Type 1 diabetes mellitus with kidney complications digital illustration

Type 1 diabetes mellitus with kidney complications Save

ICD-10 code: E10.2

Chapter: Endocrine, nutritional and metabolic diseases

Type 1 Diabetes Mellitus with Kidney Complications

Type 1 Diabetes Mellitus is a chronic condition that occurs when the body's immune system attacks and destroys the insulin-producing cells in the pancreas. Insulin is a hormone that regulates blood sugar levels, and when the body doesn't produce enough insulin, it can lead to high blood sugar levels. Over time, high blood sugar levels can damage various organs in the body, including the kidneys.

Kidney complications are a common complication of Type 1 Diabetes Mellitus. The kidneys play a crucial role in filtering waste products from the blood and removing them from the body through urine. When the kidneys are damaged due to high blood sugar levels, they are unable to function correctly, leading to a condition known as diabetic nephropathy.

  1. Symptoms of Diabetic Nephropathy: In the early stages, there are usually no symptoms of diabetic nephropathy. However, as the condition progresses, symptoms may include swelling in the legs, feet, and ankles, fatigue, nausea, vomiting, loss of appetite, and trouble sleeping.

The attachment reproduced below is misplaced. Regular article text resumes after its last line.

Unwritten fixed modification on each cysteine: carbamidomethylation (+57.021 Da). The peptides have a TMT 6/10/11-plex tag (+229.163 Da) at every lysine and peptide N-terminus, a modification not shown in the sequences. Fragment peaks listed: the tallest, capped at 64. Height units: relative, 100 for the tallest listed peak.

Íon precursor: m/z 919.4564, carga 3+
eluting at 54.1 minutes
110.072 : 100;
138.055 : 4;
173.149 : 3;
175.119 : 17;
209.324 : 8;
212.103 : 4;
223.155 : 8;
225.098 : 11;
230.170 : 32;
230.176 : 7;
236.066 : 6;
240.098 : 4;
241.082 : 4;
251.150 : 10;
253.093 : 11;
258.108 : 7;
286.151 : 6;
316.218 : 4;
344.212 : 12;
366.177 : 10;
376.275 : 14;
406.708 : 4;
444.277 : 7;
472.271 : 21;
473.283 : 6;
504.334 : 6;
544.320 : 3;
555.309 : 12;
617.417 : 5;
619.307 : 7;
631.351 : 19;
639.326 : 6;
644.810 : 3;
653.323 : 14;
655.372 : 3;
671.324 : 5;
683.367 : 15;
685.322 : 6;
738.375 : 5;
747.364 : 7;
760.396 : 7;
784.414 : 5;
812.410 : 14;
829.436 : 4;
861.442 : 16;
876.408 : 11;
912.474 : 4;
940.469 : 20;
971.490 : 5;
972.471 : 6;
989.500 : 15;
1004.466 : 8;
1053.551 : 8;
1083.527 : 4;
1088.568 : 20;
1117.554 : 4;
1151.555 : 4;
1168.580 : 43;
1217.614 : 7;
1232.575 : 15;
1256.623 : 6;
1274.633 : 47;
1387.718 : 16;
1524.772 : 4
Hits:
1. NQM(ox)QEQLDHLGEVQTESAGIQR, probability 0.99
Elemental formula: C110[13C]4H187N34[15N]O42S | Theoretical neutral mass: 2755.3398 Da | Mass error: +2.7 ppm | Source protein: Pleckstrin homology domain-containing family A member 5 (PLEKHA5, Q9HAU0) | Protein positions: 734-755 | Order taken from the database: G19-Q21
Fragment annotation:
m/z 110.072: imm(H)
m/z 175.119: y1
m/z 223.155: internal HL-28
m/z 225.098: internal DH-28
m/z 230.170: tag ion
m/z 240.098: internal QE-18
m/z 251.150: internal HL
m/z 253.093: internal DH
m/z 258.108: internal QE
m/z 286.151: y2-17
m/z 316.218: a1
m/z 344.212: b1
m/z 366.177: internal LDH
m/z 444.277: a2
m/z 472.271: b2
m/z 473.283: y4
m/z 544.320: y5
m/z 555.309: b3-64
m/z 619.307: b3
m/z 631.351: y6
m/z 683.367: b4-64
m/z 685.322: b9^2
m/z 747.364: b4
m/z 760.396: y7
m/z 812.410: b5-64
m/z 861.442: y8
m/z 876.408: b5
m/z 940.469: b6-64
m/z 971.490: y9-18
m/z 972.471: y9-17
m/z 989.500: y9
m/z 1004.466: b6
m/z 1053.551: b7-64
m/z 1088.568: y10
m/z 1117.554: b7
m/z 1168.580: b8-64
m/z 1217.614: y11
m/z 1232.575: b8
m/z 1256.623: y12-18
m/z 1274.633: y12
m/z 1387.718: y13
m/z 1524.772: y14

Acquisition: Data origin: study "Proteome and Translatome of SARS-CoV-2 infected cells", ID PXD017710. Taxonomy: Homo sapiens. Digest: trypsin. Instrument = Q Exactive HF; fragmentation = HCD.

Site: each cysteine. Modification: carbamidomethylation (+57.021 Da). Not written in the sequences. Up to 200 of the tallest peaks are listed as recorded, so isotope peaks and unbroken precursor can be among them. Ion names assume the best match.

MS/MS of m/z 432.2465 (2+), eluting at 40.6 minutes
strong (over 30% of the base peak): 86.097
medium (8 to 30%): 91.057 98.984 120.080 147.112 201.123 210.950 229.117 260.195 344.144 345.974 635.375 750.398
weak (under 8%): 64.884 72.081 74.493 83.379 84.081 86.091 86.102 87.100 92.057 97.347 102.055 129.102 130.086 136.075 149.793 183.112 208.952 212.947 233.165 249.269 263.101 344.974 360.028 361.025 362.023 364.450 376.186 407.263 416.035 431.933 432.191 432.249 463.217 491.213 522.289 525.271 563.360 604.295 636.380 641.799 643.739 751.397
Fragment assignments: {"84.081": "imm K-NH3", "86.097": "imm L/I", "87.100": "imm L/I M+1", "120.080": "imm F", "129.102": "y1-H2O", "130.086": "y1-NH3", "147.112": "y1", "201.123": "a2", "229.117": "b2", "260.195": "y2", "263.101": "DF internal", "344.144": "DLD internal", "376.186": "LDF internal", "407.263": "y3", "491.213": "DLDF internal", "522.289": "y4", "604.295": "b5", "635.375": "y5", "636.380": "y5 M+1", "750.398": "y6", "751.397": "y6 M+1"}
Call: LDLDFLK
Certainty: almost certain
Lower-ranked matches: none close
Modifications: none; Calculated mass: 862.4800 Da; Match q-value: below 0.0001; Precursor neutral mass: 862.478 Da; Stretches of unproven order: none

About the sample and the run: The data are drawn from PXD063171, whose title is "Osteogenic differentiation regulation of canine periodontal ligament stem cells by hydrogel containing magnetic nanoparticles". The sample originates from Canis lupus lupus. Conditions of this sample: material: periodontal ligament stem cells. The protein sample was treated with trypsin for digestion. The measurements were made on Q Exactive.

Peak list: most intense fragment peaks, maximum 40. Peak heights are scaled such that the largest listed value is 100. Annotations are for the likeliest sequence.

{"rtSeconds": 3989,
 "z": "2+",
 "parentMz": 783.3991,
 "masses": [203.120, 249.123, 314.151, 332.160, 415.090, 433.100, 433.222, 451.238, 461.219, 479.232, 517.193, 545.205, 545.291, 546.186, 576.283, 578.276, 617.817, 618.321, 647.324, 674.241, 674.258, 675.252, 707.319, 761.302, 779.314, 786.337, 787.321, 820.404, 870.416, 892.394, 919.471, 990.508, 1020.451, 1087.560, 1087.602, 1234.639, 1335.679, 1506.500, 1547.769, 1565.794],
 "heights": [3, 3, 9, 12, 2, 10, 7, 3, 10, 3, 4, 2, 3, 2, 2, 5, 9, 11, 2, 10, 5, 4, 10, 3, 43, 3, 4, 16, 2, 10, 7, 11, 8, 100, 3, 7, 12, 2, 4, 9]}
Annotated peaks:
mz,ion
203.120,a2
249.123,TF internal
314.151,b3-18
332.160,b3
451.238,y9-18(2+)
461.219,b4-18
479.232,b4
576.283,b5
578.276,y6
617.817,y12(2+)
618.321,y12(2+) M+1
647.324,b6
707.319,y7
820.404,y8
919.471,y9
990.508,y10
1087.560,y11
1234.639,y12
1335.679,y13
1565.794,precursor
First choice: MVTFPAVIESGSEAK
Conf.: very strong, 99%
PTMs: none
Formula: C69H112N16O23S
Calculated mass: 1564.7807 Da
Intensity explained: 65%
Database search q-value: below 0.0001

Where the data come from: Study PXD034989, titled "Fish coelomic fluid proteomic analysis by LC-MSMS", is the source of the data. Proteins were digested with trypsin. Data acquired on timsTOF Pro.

2. Treatment: The goal of treatment for diabetic nephropathy is to slow the progression of the disease and prevent further damage to the kidneys. This can be achieved through tight control of blood sugar levels, blood pressure, and cholesterol levels. Medications such as ACE inhibitors and ARBs may also be prescribed to help protect the kidneys.

  3. Prevention: Taking steps to prevent Type 1 Diabetes Mellitus can help reduce the risk of kidney complications. This includes maintaining a healthy diet, engaging in regular physical activity, avoiding smoking and excessive alcohol consumption, and managing stress levels.

In conclusion, Type 1 Diabetes Mellitus with kidney complications can be a serious condition that requires careful management. It is essential to work closely with a healthcare provider to develop a personalized treatment plan that addresses both diabetes and kidney health. By taking steps to prevent diabetes and managing it effectively, individuals can reduce the risk of kidney complications and other related health problems.